Interview: Vashtie Gives Up the Goods On G-Shock Collab, Being Original and Developing Entrepreneurship
You guys know Vashtie. We know Vashtie. Everyone knows (and loves!) Vashtie Kola. Thankfully, she was just as sweet when we ran into the multitalented businesswoman holding it down for the ladies during the recent press preview for her new collaborative GMAS110VK-9A watch with G-Shock. From the all-gold-everything exterior to the appropriately placed VIOLETTE logo (which represents her personal apparel brand, launched back in 2008) this thing is fresh from every angle.
Allow VA$H Money to school you guys on the ways of young entrepreneurship, which includes being original, making those hard-to-make gut decisions, and knowing every detail of your company. Peep game from the queen.
To get us started, can you give everybody a rundown of your past year in fashion, and how that lead to the G-Shock collaboration?
Vashtie: Sure. For the past year, I’ve been really [building my fashion cred], even though my lane has been directing music videos. I’ve sort of worked my way into the fashion world through my brand, VIOLETTE. I’ve been doing some creative direction work for other brands. I worked with Tommy Hilfiger on a couple of projects. For my brand, I’ve done collaborations with graffiti artist Kunle Martins, aka Earsnot, Baron Von Fancy, and in a couple of months I’ll be revealing a collaboration that I did with a big apparel footwear brand. I’ve just been regrouping and getting into the fashion design of my world.
We recently spoke to Marc Ecko, and he spoke to us about 10 tips that new designers should learn. VIOLETTE is the epitome of an emerging brand, progressively getting better and more dope since you launched in 2008. What was the process like of getting it together, and how did you gain the confidence to even start your own brand?
V: It’s funny, because everything that I’m doing now is stuff that I did as a kid. I couldn’t afford anything cool or trendy, so I’d go to Salvation Army, grab pieces, and repurpose them by cutting them up. I made them so that they fit certain trends. From that, I always felt a connection to fashion—I just didn’t know how to go about it. I was also in love with film though, especially with making videos. When it came time in high school to decide which direction to take, I definitely chose film since it included theory and the production side. I always knew fashion was something I’d get into.
After I graduated school, I was directing music videos, but then I got a job at Def Jam. A lot of people might know this story, but I was there for a year, learned a lot, but also realized that it wasn’t my cup of tea. Finding out what happens behind big, corporate labels wasn’t something that was creatively fulfilling to me. After deciding to leave that job, I panicked and thought, "Oh man! How am I gonna do everything I ever wanted to do without a paycheck coming in?" In that moment I got confidence. I had no choice [but to succeed] after kicking myself out of the “nest.” I feel like a lot of the time we’re afraid to make those choices. Once you have no other choice though, you make it with a more assured sense of confidence. When I started [VIOLETTE], I wanted it to be everything that represented me. I felt like, through my years of work, I would meet a lot of girls online and in-person they’d say, “I’m just like you! All my friends make fun of me for only wearing sneakers and being a tomboy.” From there I knew there was a market for it. Of all the female brands, I didn’t really identify with any. It inspired me to make something that spoke to me, my style, and my aesthetic. I wanted something that spoke to other girls and guys like me. I’ve been taking my time with it because it’s really small, and I want to slowly work it into the public sphere. I want it to be very right.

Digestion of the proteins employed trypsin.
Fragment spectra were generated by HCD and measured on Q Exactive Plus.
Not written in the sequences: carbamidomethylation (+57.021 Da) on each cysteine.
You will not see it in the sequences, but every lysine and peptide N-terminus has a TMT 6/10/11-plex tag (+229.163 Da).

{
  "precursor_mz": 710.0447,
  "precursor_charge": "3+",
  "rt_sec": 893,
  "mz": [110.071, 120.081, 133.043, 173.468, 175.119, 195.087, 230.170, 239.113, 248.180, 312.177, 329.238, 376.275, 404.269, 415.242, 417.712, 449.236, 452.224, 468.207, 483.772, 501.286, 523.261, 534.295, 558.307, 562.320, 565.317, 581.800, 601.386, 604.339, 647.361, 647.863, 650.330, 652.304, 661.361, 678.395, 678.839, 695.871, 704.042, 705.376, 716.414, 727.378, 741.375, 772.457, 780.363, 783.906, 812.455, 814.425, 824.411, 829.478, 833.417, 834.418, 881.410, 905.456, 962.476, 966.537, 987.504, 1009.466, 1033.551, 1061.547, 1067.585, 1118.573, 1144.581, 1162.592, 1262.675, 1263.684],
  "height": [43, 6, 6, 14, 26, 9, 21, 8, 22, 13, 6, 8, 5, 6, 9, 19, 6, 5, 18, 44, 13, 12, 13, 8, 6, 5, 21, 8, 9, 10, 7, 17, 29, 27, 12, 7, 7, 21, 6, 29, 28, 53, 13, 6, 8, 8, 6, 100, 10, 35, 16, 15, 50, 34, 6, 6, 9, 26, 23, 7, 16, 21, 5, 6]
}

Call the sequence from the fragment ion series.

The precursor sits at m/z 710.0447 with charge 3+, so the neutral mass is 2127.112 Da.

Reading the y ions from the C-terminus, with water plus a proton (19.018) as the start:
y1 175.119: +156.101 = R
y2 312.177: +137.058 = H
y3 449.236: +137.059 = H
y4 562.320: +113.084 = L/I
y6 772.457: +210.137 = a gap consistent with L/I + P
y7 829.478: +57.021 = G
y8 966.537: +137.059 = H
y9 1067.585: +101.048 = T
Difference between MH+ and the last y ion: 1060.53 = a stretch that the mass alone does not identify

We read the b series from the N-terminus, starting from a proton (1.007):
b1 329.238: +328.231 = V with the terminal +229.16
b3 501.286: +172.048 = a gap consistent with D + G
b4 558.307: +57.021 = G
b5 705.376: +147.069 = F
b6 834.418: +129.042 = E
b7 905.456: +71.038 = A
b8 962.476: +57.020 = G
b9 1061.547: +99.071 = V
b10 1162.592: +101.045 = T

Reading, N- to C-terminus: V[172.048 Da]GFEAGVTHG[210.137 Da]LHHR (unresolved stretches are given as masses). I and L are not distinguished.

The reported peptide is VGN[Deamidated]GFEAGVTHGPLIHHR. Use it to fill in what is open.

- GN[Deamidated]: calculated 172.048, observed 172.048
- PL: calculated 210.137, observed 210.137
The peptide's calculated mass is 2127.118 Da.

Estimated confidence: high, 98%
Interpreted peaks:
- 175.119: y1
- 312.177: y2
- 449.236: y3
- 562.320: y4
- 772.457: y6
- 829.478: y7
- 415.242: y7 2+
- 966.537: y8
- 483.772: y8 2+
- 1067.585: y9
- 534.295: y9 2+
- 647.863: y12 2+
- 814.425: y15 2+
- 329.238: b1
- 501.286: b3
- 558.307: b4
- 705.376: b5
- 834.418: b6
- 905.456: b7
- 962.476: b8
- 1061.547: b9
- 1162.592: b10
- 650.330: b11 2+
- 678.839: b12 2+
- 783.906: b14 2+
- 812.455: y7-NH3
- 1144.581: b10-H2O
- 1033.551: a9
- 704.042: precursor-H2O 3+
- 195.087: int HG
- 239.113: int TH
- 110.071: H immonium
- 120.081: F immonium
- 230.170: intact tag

For me, it’s all about knowing every aspect [of the company]. I’ve shipped packages, done sales, researched the right packaging—I’m just very hands-on. I needed to learn all those things on my own before I could grow the company and pass it off to someone else. I definitely know what it takes now, so if somebody says they don’t have an option for me, I’m just like, “No, yeah, you do. I can tell you what to do.”